Young students jump into books with dances, movement in Elkhart County (video)
Posted: 10/03/2012 at 1:15 am
By: Marlys Weaver-Stoesz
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Alex Hearld (right) and his mother Angie Hearld listen to the story during Mary Daly Elementary School preschool on Tuesday, Oct. 2. Chris Rodda teaches the Books to the Beat class to preschoolers and their parents combining movement, reading and dance. (Truth Photo By J. Tyler Klassen)
Jeremiah Nice watches Chris Rodda read to the Mary Daly Elementary School preschool class on Tuesday, Oct. 2. Rodda leads the Books to the Beat class at the elementary school combining reading, dance and other movement for students and their parents. (Truth Photo By J. Tyler Klassen)
Mary Daly preschooler Naomi Diaz dances and shakes pom-poms during the Books to the Beat class at the school on Tuesday, Oct. 2. Chris Rodda teaches the class to preschoolers and their parents combining movement, reading and dance. (Truth Photo By J. Tyler Klassen)
Anthony Metzcus (center front) and the rest of the Mary Daly preschool class and parents dance during Chris Rodda’s Books to the Beat class on Tuesday, Oct. 2. Rodda teaches the class to preschoolers and their parents combining movement, reading and dance. (Truth Photo By J. Tyler Klassen)
Chris Rodda reads to the Mary Daly preschool class on Tuesday, Oct. 2. Rodda leads the Books to the Beat class at the elementary school combining reading, dance and other movement for students and their parents. (Truth Photo By J. Tyler Klassen)
That’s just when she’s reading the book. When she’s finished, she often dances or moves around the room with several kids and parents alongside her.
Rodda, “the literature lady,” brings together movement and reading to help kids further absorb concepts through her program, Books to the Beat.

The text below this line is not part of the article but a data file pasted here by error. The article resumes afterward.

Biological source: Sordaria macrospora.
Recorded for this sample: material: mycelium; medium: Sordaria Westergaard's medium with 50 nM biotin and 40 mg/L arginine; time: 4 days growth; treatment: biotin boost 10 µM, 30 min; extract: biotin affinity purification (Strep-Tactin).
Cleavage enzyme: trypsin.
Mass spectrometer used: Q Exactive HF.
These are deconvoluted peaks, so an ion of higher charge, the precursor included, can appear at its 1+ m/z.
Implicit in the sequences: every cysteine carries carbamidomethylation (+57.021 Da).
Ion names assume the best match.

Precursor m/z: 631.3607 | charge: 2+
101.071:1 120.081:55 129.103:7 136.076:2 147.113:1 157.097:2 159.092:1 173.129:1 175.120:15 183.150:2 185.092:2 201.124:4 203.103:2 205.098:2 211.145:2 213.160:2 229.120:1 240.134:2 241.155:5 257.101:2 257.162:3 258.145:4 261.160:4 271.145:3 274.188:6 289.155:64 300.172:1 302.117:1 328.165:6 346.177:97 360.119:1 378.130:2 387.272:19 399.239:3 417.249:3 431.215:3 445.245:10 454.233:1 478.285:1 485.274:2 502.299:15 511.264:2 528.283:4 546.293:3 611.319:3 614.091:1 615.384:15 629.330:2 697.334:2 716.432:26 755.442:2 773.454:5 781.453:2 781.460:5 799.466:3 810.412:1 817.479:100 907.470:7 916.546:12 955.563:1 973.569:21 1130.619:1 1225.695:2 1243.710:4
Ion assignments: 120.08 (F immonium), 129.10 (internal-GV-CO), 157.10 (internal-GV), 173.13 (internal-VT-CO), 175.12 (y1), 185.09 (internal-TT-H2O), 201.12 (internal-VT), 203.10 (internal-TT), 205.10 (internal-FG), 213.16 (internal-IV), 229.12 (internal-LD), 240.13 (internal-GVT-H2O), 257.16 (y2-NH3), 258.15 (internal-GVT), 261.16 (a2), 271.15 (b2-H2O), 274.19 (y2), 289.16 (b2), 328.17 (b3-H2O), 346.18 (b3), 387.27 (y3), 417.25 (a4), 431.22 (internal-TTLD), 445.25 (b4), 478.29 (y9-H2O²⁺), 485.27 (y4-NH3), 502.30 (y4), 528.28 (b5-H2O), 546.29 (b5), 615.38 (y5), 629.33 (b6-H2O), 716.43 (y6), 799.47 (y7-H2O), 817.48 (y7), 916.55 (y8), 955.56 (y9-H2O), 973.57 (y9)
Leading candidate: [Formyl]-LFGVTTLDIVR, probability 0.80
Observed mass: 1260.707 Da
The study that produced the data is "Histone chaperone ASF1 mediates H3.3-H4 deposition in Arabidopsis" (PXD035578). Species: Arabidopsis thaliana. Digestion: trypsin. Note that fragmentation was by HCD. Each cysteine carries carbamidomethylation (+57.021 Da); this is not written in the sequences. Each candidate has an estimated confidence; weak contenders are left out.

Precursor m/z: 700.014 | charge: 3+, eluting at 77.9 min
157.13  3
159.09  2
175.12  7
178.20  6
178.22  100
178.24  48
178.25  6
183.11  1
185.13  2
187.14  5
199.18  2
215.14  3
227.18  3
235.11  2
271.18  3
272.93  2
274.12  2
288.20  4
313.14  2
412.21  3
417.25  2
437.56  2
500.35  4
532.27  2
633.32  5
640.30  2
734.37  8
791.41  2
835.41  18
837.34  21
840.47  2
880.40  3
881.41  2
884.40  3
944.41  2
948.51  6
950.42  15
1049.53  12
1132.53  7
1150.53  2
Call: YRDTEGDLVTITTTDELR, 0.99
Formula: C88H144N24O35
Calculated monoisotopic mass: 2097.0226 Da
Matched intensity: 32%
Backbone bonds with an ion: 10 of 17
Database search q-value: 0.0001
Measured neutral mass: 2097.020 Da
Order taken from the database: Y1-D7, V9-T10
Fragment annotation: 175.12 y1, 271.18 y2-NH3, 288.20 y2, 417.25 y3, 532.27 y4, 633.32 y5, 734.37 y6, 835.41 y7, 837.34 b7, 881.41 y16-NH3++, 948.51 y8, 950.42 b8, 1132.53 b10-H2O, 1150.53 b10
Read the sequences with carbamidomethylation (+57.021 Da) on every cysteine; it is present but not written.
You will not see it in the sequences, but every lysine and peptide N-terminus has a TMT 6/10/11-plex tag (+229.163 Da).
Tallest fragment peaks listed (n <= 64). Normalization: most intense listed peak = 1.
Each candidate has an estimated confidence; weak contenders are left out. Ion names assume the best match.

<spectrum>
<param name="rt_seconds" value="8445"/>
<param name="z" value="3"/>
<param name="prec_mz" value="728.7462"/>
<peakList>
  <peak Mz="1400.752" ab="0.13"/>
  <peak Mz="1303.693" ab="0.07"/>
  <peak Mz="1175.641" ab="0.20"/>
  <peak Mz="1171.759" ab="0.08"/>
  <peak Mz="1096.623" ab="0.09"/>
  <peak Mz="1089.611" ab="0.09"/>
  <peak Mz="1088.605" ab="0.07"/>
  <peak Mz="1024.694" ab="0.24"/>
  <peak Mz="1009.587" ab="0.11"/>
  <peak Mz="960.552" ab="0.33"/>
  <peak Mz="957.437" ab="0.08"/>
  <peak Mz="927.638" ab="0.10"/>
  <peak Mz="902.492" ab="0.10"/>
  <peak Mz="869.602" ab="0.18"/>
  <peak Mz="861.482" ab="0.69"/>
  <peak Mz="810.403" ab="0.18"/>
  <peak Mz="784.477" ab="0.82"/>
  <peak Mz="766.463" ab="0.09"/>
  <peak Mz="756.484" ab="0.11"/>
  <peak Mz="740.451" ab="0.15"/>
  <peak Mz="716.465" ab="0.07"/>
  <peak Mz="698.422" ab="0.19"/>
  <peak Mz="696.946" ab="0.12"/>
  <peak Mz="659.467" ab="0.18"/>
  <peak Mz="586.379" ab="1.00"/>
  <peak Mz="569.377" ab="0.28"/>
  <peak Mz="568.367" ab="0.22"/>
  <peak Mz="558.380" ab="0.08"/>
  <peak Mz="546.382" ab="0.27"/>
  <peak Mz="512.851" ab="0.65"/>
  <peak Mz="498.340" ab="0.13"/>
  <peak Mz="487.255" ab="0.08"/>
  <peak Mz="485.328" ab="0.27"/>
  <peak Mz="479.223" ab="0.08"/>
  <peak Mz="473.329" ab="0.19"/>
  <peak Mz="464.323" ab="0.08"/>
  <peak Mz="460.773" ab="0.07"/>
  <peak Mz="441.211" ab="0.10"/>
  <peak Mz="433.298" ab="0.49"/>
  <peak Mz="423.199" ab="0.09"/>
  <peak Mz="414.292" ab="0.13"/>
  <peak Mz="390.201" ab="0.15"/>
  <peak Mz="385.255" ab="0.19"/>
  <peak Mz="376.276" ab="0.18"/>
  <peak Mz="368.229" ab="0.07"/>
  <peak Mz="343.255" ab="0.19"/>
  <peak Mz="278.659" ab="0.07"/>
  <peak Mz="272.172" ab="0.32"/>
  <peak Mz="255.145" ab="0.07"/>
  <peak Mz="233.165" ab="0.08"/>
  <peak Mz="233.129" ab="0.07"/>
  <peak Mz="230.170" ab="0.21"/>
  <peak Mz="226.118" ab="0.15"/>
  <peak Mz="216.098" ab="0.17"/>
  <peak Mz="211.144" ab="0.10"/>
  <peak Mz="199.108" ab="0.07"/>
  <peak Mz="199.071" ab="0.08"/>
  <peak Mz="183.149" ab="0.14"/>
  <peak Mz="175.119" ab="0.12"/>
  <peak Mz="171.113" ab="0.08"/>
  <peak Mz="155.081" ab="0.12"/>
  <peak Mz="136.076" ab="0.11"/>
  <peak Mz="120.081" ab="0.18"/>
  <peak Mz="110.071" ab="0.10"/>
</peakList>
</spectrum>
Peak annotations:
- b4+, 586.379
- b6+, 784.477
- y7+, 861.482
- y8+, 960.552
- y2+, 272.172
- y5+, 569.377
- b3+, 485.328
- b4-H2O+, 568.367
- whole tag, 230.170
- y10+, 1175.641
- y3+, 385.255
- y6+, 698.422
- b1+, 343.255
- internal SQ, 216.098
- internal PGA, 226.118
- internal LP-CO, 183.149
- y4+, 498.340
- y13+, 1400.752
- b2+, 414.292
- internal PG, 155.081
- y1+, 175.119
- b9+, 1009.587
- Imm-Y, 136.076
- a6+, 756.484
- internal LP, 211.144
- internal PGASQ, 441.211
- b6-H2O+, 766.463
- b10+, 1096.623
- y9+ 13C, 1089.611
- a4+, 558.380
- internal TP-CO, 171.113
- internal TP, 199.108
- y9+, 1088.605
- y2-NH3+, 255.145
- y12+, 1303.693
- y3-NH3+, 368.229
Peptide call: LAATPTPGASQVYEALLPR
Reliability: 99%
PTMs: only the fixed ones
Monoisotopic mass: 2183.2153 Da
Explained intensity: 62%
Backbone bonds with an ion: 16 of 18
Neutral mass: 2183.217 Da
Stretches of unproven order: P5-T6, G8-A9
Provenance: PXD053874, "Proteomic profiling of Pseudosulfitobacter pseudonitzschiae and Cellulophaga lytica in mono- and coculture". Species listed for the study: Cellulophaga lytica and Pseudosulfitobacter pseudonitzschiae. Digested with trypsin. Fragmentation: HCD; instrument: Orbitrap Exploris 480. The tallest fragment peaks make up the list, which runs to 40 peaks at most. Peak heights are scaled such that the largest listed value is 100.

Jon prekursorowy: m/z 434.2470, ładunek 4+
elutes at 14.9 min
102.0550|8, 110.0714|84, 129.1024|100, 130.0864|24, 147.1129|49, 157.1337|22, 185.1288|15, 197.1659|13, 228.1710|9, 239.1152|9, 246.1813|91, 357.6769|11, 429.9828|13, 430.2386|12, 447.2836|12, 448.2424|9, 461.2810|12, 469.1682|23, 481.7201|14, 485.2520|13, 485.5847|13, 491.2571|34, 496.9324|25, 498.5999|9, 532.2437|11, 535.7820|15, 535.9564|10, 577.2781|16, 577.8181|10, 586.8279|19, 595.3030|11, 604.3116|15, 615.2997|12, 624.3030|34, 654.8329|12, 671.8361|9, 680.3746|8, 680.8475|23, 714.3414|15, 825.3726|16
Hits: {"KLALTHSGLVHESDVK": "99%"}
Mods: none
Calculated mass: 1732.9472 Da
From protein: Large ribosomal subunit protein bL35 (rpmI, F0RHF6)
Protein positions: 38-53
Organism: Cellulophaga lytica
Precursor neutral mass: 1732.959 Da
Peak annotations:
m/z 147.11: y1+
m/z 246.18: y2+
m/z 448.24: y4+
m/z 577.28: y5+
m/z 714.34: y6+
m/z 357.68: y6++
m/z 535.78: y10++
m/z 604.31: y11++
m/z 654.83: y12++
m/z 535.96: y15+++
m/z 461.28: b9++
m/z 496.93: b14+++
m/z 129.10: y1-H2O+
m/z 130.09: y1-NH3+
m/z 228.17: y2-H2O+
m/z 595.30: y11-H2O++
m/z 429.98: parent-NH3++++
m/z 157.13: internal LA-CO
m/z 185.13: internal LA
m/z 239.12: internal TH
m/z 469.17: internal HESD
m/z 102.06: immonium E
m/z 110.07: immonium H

“What the movement does is help strengthen what the children have read and helps them retain what they’ve read,” Rodda said.
She’s been working with kids through reading and movement for 20-some years through various organizations. For the past year, those have included teaching at the classes Mary Beck, Mary Daly, Monger and Osolo elementaries offer to help parents prepare their kids for kindergarten.
Tuesday, Rodda read to children and their parents “Chicka Chicka Boom Boom,” a book about letters of the alphabet climbing a coconut tree. She encouraged them to repeat parts of the book with her, like the title phrase that repeats throughout the book, and answered their questions or made other comments as they read. Once she finished the book, she poured out a bag filled with different colored pom-poms for the kids and parents to each take two.
“It sounds like a coconut tree waving in the wind,” Rodda said, shaking a few pom-poms.
Rodda led the group in different movements with the pompoms while listening to a recorded version of the text of “Chicka Chicka Boom Boom” set to music.
“This is just one thing that gets them going is this movement,” Rodda said, “but then they can do something smaller, whether that’s writing or drawing or something else.”
Diana Liptak, Daly’s parent support coordinator, explained that Daly’s program really works to give parents the resources to help prepare their child for school, which is why parents also attend the classes. Rodda’s techniques easily tie in to that.
Parents can mimic Rodda’s activities and Rodda provides books and resources for the families to take home.
Liptak said that enabling parents to continue the fun and learning at home is a goal of the pre-kindergarten program.
“Our hope is that we give parents resources to use at home so that when their kids come to kindergarten, whether they’re enrolled in a formal preschool or not, they’re ready to go,” she said.
Angie Hearld and her son, Alex, 4, were at Monday’s class. Both Alex and Hearld’s other son, Logan, 5, were in the class last year.
They remember the books and the activities when they go home, Hearld said, “and they’re excited to learn.”
Rodda is able to teach Books to the Beat at Elkhart’s pre-kindergarten classes through a grant from Chase Bank through Families First.